• Change the style option of babel-plugin-import to true . When we used “css” , we were simply importing the pre-bundled CSS styles from the library as is. ⚠️gotcha alert⚠️ With true , we import the source files. This means we can modify them during the compilation step (handled by Babel and Webpack), which allows us to customize the theme.
"plugins": [
[
"import", {
"libraryName": "antd",
"libraryDirectory": "es",
"style": true
}
]
]

Nothing has changed in the looks of our app, but all the preliminary preparations are now done. We can start theming our Ant Design components!

Step 3: override less variables in Webpack config (inline)

Link to commit

Now that the configuration is correct, we can follow the official docs more easily. The first solution is to write inline configuration for our theme, in a “plain object” kind of syntax.

  • Add the modifyVars option to less-loader (see in commit), populated with a simple object where the keys are the less variable to override, and the values are what we override them with. This leverages a feature of Less.
{
loader: "less-loader",
options: {
modifyVars: {
"primary-color": "green",
"link-color": "green",
"font-family": "serif"
},
javascriptEnabled: true
}
}

This override happens during the compile time, and finally we see tangible results!

Example app with Ant Design our first  theme (green and serif font)
Example app after Step 3 is complete

This naive approach to theming might not be the most practical, though. You might want the native IDE support you get when writing actual CSS/LESS.You also might want to separate your configs better, and have something like a theme file.

Step 4: override less variables with a theme.less file

Link to commit

  • Add a theme.less file overriding the less variable values from Ant Design (see in commit).
@primary-color: red;                                            @link-color: red;                                            
@font-family: sans-serif;
  • Add hack key to modifyVars option in less-loader . This will write an @import for our theme file where appropriate in the source styles. ⚠️gotcha alert⚠️ Be careful to give the proper path to your .less theme file. This syntax can be tricky (see in commit).
{
loader: "less-loader",
options: {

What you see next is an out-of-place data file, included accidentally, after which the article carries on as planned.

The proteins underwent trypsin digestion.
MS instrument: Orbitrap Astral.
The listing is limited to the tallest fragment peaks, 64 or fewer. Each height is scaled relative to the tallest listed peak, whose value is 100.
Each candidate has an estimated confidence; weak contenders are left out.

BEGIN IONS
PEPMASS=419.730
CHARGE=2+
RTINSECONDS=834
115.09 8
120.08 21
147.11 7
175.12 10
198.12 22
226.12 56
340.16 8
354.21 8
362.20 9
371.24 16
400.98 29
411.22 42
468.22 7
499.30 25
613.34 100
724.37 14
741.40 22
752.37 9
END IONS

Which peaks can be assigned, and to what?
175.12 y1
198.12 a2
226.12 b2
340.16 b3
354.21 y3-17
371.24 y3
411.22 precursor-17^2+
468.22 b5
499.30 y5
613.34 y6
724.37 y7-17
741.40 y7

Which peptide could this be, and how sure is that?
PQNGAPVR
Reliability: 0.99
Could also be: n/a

modifyVars: {
hack: `true; @import "${path.resolve(
__dirname,
"../",
"theme.less"
)}";`
},
javascriptEnabled: true
}
}

This is a much more robust solution for theming, and gives the same result as the previous one (with different colors and fonts).

Example app with our second theme (red and sans serif font)
Example app after Step 4 is complete

Optional step: dealing with Ant Design’s global styles

Link to commit

You probably have noticed that everything is styled according to the theme specified we specified, not only the Ant Design components. ⚠️gotcha alert⚠️ This is because the default behavior of Ant Design is to ship a host of global styles whenever you import a component’s style. Another instance of Ant Design being very opinionated.

There are ways to avoid this, but they deserve their own article. In the meanwhile, you can directly overwrite the Ant Design styles and theme by writing your own CSS for the components you wish to have control over.

These rules let us regain control over the fonts and the links styles:

.App {
text-align: center;
margin: 0 30%;
font-family: 'Courier New', Courier, monospace;
}
a {
color: blue;
font-weight: bold;
}
a:hover {
color: blue;
text-decoration: underline;
}
p {
margin-bottom: 3em;
}

And reach this masterpiece:

Example app with our final theme (red with Courier font and blue links)
Example app after Optional step is complete

Hope this will help anyone having difficulties implementing the theming recommendations from Ant Design’s official docs. If I made any mistake please comment, or if you have other approaches to this task, please share!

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Mathieu Anderson

Mathieu Anderson

Developer at @TalonOne, JavaScript enthusiast, and enthusiast in general ✨ matand.dev